So one easy and quick tip.  Just ask at this point, “Can you say more about that?” in a neutral and interested tone of voice.  Then, just listen. It could be the most valuable moment in the meeting and you just created space for it with this question. To sum up, I might say the more culturally competent  characteristic of Meetings that Rock is:

Everyone knows they can offer an idea and be respectfully heard”.

An ICA[2] ground rule says it all too: Everyone will hear and be heard”.

 

The forth point I said about Meetings That Rock was that:

  • Everyone laughs and has a good time. I would say instead:

Everyone laughs and has a good time but NOT at anyone’s expense. Often meeting humor can be a thin disguise for racism, ablism, ageism, or some other form of institutional oppression. As the meeting leader, you need to notice when a joke might be “off”. A tactful way of checking is by saying “There is something about your joke or story which I am not sure about. Can I check something out with you?” And then, even if no harm was intended, at least the person who shared the inappropriate joke or remark is now aware that those types of remarks will be questioned in the future.

 

The fifth point I said about Meetings That Rock was that:

  • The meeting is over in less than an hour and everyone walks way knowing exactly what to do.  For many business meetings in various parts of the world, this may be an appropriate length of time in most instances. Sometimes though, the heart of the meeting is never allowed to emerge if you always end them at 1 hour. Again, use your judgment. If something really important starts to surface toward the end of the meeting, you can ask – “Can we all agree to stay a bit longer as something very important seems to be happening. It would be a shame to not hear it fully now”.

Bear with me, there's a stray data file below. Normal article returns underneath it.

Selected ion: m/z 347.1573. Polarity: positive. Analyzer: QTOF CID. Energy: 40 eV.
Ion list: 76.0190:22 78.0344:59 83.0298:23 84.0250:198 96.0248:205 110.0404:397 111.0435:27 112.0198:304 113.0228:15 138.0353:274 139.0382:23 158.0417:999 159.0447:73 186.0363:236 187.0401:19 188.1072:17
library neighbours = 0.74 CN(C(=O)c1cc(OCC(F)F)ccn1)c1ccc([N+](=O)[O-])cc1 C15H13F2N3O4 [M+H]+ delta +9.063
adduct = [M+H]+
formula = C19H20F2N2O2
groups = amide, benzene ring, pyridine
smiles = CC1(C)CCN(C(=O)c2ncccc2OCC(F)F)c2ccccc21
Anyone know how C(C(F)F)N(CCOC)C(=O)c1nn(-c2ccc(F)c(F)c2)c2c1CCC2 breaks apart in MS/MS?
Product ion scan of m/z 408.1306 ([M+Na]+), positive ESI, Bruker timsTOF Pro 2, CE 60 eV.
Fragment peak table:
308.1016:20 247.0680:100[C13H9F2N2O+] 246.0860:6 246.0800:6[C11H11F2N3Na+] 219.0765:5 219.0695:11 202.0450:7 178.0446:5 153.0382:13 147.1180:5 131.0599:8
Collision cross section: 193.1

In summary – there is no one way to have a Meeting That Rocks. It is important to create a meeting atmosphere that encourages every voice to be heard. It is why I entered the profession of facilitation.

Our second webinar on May 3, 2013, Moving from Monologues to Dialogues, talks about power imbalances in the room and ways to deal with it.  You can access the recording here after May 3rd here.  Please keep thinking about this topic with me.  I welcome your insights.

 

Cultural Competency/Presence Resources

You might enjoy these e-learning modules to learn more. Please put the one on presence and two on cultural competency/ multi-cultural etc.​

MindfulFacilitator   DesigningDiversity

 

 

 And this TedTalk by Nanci Luna Jimenez on the concept of Power and Dominance.
www.youtube.com/watch?v=IRHOfm4mRpI

 


[1] Dominant culture refers to the people or groups that have the strongest economic base, social privileges, status, legal and political power base in an a region, country, organization or society as a whole. It often does not refer to the majority population.

[2] ICA stands for the Institute of Cultural Affairs, an organization dedicated to participation.

Barbara MacKay

Barbara loves “everything facilitation”. She thinks BIG! She loves working with other facilitators around the globe to create transformational results for client groups. She loves teaching others how to do that. She loves presenting at global facilitator conferences. She loves certifying new professional facilitators. If you also love what process facilitation can do for the world, connect with her – virtually or in person. She believes facilitation processes, used well, will provide the roadmap to a more just and sustainable world.